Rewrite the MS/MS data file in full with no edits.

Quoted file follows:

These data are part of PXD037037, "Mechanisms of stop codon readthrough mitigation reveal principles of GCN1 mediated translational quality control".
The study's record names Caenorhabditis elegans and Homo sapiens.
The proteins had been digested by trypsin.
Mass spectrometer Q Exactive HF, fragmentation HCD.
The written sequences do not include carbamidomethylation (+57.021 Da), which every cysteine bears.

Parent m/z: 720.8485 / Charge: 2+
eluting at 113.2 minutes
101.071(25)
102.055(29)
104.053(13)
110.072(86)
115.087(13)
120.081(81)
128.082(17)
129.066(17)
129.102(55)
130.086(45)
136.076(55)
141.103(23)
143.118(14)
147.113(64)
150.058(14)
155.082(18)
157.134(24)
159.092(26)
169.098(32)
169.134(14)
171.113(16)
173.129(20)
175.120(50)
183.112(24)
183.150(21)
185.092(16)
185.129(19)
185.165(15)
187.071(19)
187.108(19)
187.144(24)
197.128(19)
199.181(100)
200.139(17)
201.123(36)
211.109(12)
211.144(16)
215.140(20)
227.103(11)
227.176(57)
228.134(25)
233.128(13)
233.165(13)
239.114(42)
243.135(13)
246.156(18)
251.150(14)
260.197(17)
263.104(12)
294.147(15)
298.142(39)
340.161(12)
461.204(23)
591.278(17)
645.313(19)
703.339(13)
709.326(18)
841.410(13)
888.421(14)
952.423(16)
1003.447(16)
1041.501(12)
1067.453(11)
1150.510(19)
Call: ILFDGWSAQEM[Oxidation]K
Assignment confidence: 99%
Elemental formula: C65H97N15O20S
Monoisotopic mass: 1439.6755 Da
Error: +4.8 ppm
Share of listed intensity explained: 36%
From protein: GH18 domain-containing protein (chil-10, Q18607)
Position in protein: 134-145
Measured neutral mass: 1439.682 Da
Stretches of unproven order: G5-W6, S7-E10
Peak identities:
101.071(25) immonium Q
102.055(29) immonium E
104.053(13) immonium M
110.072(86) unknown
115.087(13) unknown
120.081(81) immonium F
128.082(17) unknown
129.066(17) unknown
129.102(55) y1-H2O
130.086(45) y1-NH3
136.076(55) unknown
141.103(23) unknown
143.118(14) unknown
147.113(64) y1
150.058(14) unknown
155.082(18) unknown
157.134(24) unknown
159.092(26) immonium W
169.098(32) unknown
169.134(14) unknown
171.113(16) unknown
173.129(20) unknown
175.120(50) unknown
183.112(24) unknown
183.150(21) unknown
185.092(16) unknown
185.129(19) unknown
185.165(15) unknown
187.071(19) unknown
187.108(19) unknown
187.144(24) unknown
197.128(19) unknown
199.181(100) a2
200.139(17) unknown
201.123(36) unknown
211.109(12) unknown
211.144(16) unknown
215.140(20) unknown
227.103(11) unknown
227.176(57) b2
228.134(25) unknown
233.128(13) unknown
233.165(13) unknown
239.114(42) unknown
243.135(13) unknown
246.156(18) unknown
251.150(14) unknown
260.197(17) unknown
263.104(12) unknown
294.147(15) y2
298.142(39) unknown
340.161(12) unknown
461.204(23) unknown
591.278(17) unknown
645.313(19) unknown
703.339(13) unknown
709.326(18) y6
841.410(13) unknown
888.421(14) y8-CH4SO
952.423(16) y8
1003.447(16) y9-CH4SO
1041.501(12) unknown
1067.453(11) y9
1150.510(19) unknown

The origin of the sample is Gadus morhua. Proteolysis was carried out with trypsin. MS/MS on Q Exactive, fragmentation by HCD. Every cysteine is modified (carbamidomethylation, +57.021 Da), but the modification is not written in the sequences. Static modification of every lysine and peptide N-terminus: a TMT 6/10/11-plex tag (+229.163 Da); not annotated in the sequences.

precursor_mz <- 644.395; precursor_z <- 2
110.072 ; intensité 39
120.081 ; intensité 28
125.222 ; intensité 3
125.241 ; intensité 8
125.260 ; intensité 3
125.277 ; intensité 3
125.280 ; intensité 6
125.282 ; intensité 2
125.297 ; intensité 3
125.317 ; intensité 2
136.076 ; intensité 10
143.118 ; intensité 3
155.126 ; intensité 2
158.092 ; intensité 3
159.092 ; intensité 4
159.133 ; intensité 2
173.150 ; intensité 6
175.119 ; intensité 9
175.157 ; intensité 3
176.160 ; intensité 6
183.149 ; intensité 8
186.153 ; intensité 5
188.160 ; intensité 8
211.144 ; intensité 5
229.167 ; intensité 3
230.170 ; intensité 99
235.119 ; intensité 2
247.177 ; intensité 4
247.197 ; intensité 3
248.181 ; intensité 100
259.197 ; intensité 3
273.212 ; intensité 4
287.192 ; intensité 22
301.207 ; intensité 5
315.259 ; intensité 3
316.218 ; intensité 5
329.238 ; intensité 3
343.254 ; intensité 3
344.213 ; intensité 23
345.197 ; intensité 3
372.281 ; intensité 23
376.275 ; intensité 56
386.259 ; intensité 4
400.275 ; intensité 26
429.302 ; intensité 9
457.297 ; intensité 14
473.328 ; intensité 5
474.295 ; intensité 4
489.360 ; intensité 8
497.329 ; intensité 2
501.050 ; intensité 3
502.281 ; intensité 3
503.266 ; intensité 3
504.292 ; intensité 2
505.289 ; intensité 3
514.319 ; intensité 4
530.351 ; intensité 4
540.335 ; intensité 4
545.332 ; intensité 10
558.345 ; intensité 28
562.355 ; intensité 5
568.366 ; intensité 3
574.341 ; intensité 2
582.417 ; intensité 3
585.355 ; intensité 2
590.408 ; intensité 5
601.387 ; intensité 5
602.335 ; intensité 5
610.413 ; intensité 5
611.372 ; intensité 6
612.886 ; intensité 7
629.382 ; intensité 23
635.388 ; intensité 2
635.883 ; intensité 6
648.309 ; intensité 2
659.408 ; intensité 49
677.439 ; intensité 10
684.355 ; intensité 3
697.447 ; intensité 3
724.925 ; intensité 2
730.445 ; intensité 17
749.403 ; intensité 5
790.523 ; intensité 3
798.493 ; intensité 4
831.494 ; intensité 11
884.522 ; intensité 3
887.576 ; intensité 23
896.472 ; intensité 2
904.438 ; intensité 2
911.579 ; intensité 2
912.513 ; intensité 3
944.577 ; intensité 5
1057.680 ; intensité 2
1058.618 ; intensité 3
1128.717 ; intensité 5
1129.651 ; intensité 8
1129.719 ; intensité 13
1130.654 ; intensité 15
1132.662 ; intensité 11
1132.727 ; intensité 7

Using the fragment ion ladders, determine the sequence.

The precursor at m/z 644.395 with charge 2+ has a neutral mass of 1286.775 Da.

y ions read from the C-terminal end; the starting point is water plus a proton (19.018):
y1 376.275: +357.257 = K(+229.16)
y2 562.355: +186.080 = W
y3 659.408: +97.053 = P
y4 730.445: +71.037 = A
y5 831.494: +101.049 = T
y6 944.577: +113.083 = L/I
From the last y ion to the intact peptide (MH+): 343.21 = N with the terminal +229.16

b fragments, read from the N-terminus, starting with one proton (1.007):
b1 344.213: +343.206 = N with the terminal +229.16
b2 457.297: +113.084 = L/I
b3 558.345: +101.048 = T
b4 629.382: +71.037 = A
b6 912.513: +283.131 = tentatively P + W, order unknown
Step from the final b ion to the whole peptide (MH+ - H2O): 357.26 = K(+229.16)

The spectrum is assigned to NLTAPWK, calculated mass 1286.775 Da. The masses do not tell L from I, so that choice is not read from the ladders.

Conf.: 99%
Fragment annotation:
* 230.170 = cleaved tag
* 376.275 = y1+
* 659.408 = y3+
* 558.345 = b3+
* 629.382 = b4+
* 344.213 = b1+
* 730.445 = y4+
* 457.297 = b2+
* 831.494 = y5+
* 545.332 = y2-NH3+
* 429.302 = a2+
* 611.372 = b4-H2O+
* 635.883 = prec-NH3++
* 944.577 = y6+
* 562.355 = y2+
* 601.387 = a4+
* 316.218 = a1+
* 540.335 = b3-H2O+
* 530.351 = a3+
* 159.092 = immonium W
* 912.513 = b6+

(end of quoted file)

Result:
These data are part of PXD037037, "Mechanisms of stop codon readthrough mitigation reveal principles of GCN1 mediated translational quality control".
The study's record names Caenorhabditis elegans and Homo sapiens.
The proteins had been digested by trypsin.
Mass spectrometer Q Exactive HF, fragmentation HCD.
The written sequences do not include carbamidomethylation (+57.021 Da), which every cysteine bears.

Parent m/z: 720.8485 / Charge: 2+
eluting at 113.2 minutes
101.071(25)
102.055(29)
104.053(13)
110.072(86)
115.087(13)
120.081(81)
128.082(17)
129.066(17)
129.102(55)
130.086(45)
136.076(55)
141.103(23)
143.118(14)
147.113(64)
150.058(14)
155.082(18)
157.134(24)
159.092(26)
169.098(32)
169.134(14)
171.113(16)
173.129(20)
175.120(50)
183.112(24)
183.150(21)
185.092(16)
185.129(19)
185.165(15)
187.071(19)
187.108(19)
187.144(24)
197.128(19)
199.181(100)
200.139(17)
201.123(36)
211.109(12)
211.144(16)
215.140(20)
227.103(11)
227.176(57)
228.134(25)
233.128(13)
233.165(13)
239.114(42)
243.135(13)
246.156(18)
251.150(14)
260.197(17)
263.104(12)
294.147(15)
298.142(39)
340.161(12)
461.204(23)
591.278(17)
645.313(19)
703.339(13)
709.326(18)
841.410(13)
888.421(14)
952.423(16)
1003.447(16)
1041.501(12)
1067.453(11)
1150.510(19)
Call: ILFDGWSAQEM[Oxidation]K
Assignment confidence: 99%
Elemental formula: C65H97N15O20S
Monoisotopic mass: 1439.6755 Da
Error: +4.8 ppm
Share of listed intensity explained: 36%
From protein: GH18 domain-containing protein (chil-10, Q18607)
Position in protein: 134-145
Measured neutral mass: 1439.682 Da
Stretches of unproven order: G5-W6, S7-E10
Peak identities:
101.071(25) immonium Q
102.055(29) immonium E
104.053(13) immonium M
110.072(86) unknown
115.087(13) unknown
120.081(81) immonium F
128.082(17) unknown
129.066(17) unknown
129.102(55) y1-H2O
130.086(45) y1-NH3
136.076(55) unknown
141.103(23) unknown
143.118(14) unknown
147.113(64) y1
150.058(14) unknown
155.082(18) unknown
157.134(24) unknown
159.092(26) immonium W
169.098(32) unknown
169.134(14) unknown
171.113(16) unknown
173.129(20) unknown
175.120(50) unknown
183.112(24) unknown
183.150(21) unknown
185.092(16) unknown
185.129(19) unknown
185.165(15) unknown
187.071(19) unknown
187.108(19) unknown
187.144(24) unknown
197.128(19) unknown
199.181(100) a2
200.139(17) unknown
201.123(36) unknown
211.109(12) unknown
211.144(16) unknown
215.140(20) unknown
227.103(11) unknown
227.176(57) b2
228.134(25) unknown
233.128(13) unknown
233.165(13) unknown
239.114(42) unknown
243.135(13) unknown
246.156(18) unknown
251.150(14) unknown
260.197(17) unknown
263.104(12) unknown
294.147(15) y2
298.142(39) unknown
340.161(12) unknown
461.204(23) unknown
591.278(17) unknown
645.313(19) unknown
703.339(13) unknown
709.326(18) y6
841.410(13) unknown
888.421(14) y8-CH4SO
952.423(16) y8
1003.447(16) y9-CH4SO
1041.501(12) unknown
1067.453(11) y9
1150.510(19) unknown

The origin of the sample is Gadus morhua. Proteolysis was carried out with trypsin. MS/MS on Q Exactive, fragmentation by HCD. Every cysteine is modified (carbamidomethylation, +57.021 Da), but the modification is not written in the sequences. Static modification of every lysine and peptide N-terminus: a TMT 6/10/11-plex tag (+229.163 Da); not annotated in the sequences.

precursor_mz <- 644.395; precursor_z <- 2
110.072 ; intensité 39
120.081 ; intensité 28
125.222 ; intensité 3
125.241 ; intensité 8
125.260 ; intensité 3
125.277 ; intensité 3
125.280 ; intensité 6
125.282 ; intensité 2
125.297 ; intensité 3
125.317 ; intensité 2
136.076 ; intensité 10
143.118 ; intensité 3
155.126 ; intensité 2
158.092 ; intensité 3
159.092 ; intensité 4
159.133 ; intensité 2
173.150 ; intensité 6
175.119 ; intensité 9
175.157 ; intensité 3
176.160 ; intensité 6
183.149 ; intensité 8
186.153 ; intensité 5
188.160 ; intensité 8
211.144 ; intensité 5
229.167 ; intensité 3
230.170 ; intensité 99
235.119 ; intensité 2
247.177 ; intensité 4
247.197 ; intensité 3
248.181 ; intensité 100
259.197 ; intensité 3
273.212 ; intensité 4
287.192 ; intensité 22
301.207 ; intensité 5
315.259 ; intensité 3
316.218 ; intensité 5
329.238 ; intensité 3
343.254 ; intensité 3
344.213 ; intensité 23
345.197 ; intensité 3
372.281 ; intensité 23
376.275 ; intensité 56
386.259 ; intensité 4
400.275 ; intensité 26
429.302 ; intensité 9
457.297 ; intensité 14
473.328 ; intensité 5
474.295 ; intensité 4
489.360 ; intensité 8
497.329 ; intensité 2
501.050 ; intensité 3
502.281 ; intensité 3
503.266 ; intensité 3
504.292 ; intensité 2
505.289 ; intensité 3
514.319 ; intensité 4
530.351 ; intensité 4
540.335 ; intensité 4
545.332 ; intensité 10
558.345 ; intensité 28
562.355 ; intensité 5
568.366 ; intensité 3
574.341 ; intensité 2
582.417 ; intensité 3
585.355 ; intensité 2
590.408 ; intensité 5
601.387 ; intensité 5
602.335 ; intensité 5
610.413 ; intensité 5
611.372 ; intensité 6
612.886 ; intensité 7
629.382 ; intensité 23
635.388 ; intensité 2
635.883 ; intensité 6
648.309 ; intensité 2
659.408 ; intensité 49
677.439 ; intensité 10
684.355 ; intensité 3
697.447 ; intensité 3
724.925 ; intensité 2
730.445 ; intensité 17
749.403 ; intensité 5
790.523 ; intensité 3
798.493 ; intensité 4
831.494 ; intensité 11
884.522 ; intensité 3
887.576 ; intensité 23
896.472 ; intensité 2
904.438 ; intensité 2
911.579 ; intensité 2
912.513 ; intensité 3
944.577 ; intensité 5
1057.680 ; intensité 2
1058.618 ; intensité 3
1128.717 ; intensité 5
1129.651 ; intensité 8
1129.719 ; intensité 13
1130.654 ; intensité 15
1132.662 ; intensité 11
1132.727 ; intensité 7

Using the fragment ion ladders, determine the sequence.

The precursor at m/z 644.395 with charge 2+ has a neutral mass of 1286.775 Da.

y ions read from the C-terminal end; the starting point is water plus a proton (19.018):
y1 376.275: +357.257 = K(+229.16)
y2 562.355: +186.080 = W
y3 659.408: +97.053 = P
y4 730.445: +71.037 = A
y5 831.494: +101.049 = T
y6 944.577: +113.083 = L/I
From the last y ion to the intact peptide (MH+): 343.21 = N with the terminal +229.16

b fragments, read from the N-terminus, starting with one proton (1.007):
b1 344.213: +343.206 = N with the terminal +229.16
b2 457.297: +113.084 = L/I
b3 558.345: +101.048 = T
b4 629.382: +71.037 = A
b6 912.513: +283.131 = tentatively P + W, order unknown
Step from the final b ion to the whole peptide (MH+ - H2O): 357.26 = K(+229.16)

The spectrum is assigned to NLTAPWK, calculated mass 1286.775 Da. The masses do not tell L from I, so that choice is not read from the ladders.

Conf.: 99%
Fragment annotation:
* 230.170 = cleaved tag
* 376.275 = y1+
* 659.408 = y3+
* 558.345 = b3+
* 629.382 = b4+
* 344.213 = b1+
* 730.445 = y4+
* 457.297 = b2+
* 831.494 = y5+
* 545.332 = y2-NH3+
* 429.302 = a2+
* 611.372 = b4-H2O+
* 635.883 = prec-NH3++
* 944.577 = y6+
* 562.355 = y2+
* 601.387 = a4+
* 316.218 = a1+
* 540.335 = b3-H2O+
* 530.351 = a3+
* 159.092 = immonium W
* 912.513 = b6+